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A qualitative study on reasons for early removal of Implanon among users in Arba Minch town, Gamo Goffa zone, South Ethiopia: a phenomenological approach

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Abstract

Background

Implanon is one of the cost - effective long acting reversible contraceptive methods used for spacing and limiting births in Ethiopia. Despite the scaling up initiative undertaken by the Ethiopian Government, Implanon uptake is very low compared to short acting contraceptive methods. There is low utilization of Implanon with high level of discontinuation in Ethiopia. Therefore, this study was conducted to explore the reasons for early removal of Implanon among users in Arba Minch town, South Ethiopia.

Methods

A community-based qualitative exploratory study using phenomenological approach was conducted. In-depth and key informant interviews were used to collect data from April 20–27, 2018 in Arba Minch town. Convenient sampling was employed to recruit participants from the households of targeted villages. A total of 10 in-depth interviews with women who recently removed Implanon and 5 key informant interviews with health extension workers were conducted. The sample size was determined based on the concept of saturation. The collected data were analyzed using thematic content analysis technique. Data coding and analysis were facilitated by using Open code version 4.0 software.

Results

This study revealed that majority of participants were able to mention at least three types of contraceptive methods available in the nearby health facilities. The study underlined that side effect of the method, husband opposition, seeking more children, and method failure were the common reasons for early removal of Implanon, in which side effect of the method was the main reason. Among various forms of side effects of Implanon identified by users, heavy and irregular bleeding was mentioned as the most frequently occurring side effect.

Conclusion

Our result indicated that heavy and irregular bleeding was the main reason for early removal of Implanon. Therefore it suggests improvement in the service delivery system. Improving client’s education and counseling service program could contribute much to avoid unreasonable and untimely removal of Implanon.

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Background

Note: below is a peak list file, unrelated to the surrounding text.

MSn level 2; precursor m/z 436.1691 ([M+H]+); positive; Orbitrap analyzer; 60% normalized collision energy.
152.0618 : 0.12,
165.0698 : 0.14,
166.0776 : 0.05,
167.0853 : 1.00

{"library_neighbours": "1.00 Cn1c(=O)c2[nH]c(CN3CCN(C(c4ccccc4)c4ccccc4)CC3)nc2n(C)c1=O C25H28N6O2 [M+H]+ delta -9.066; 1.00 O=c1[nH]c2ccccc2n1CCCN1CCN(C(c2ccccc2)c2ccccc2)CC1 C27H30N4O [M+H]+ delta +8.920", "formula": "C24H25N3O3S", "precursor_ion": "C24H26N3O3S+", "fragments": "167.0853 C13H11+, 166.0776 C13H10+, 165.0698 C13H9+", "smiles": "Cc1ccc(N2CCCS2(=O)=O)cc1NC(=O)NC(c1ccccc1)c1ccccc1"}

Obstetric complications are the leading causes of disability and death among women of reproductive age in poor resource countries [1]. Almost all of the maternal deaths (99%) occur in developing countries with sub-Saharan Africa (SSA) alone accounting for approximately 66% [2, 3]. Though maternal mortality is declining in Ethiopia, the progress is at a slow rate [4,5,6,7]. The Ethiopian Demographic and Health Survey (EDHS) report of 2016 indicated that Maternal Mortality Ratio (MMR) was estimated to be 412 per 100,000 live births [7]. By considering the adverse health consequences of obstetric complications, the Ministry of Health (MOH) has applied a multi-pronged approach to reduce maternal morbidity and mortality [8].

In Ethiopia, in spite of various programs and services that are in place to improve maternal health, the records still signifies it as serious public health concern [6, 9, 10]. Furthermore, the causes and factors of maternal health problems are diverse and multifaceted [9,10,11,12]. These problems are in part due to low utilization of maternal health care services including family planning [6].

Family planning (FP) is a low cost yet effective method of preventing maternal health problems in reducing high risk births. It is defined as the ability of couples to space and limit their births. Usually, it is realized through contraceptive uses and correction of involuntary infertility [12,13,14]. Contraceptive methods are categorized into two groups. These are long - acting and permanent methods and short - acting methods. Long - acting methods can be used for both limiting and spacing purposes, while permanent methods can be used for limiting only. Short-acting methods are more appropriate for women who want to space childbearing [15].

According to EDHS report of 2016, the total fertility rate (TFR) in Ethiopia has declined to 4.6 children per woman. Nevertheless, the difference among rural and urban women is remarkable. On average, rural women have nearly three more children than urban women [7]. The overall decline in fertility might be attributed to the diversity and expansion of FP services made by the health sector [16].

Currently in Ethiopia, the contraceptive prevalence rate is 36%. Among married women, 35% are using modern contraceptive methods, in which injectables (23%), implants (8%), IUD (2%) and the pill (2%) were popular methods. Despite the effectiveness and safety of long - acting reversible contraceptives, the actual uptake in resource – poor settings including Ethiopia is low compared to short - acting methods [7, 17,18,19].

Implanon, the log acting reversible sub-dermal contraceptive implant, is a single rod that contains 68 mg Etonogestrel to offer contraception for 3 years. It is an implant which does not depend on user adherence for effectiveness [20, 21]. In Ethiopia, in 2009, the FMOH made a strategic decision to launch an implant scale-up initiative. To achieve this goal, the FMOH decided to make Implanon available at the community level as it is easy to administer. Despite the effort put by FMOH to scale up Implanon, only 8% of currently married women are using it [7]. Besides its low utilization, the discontinuation rate is between 16 and 46.5% in some African countries including Ethiopia [22,23,24].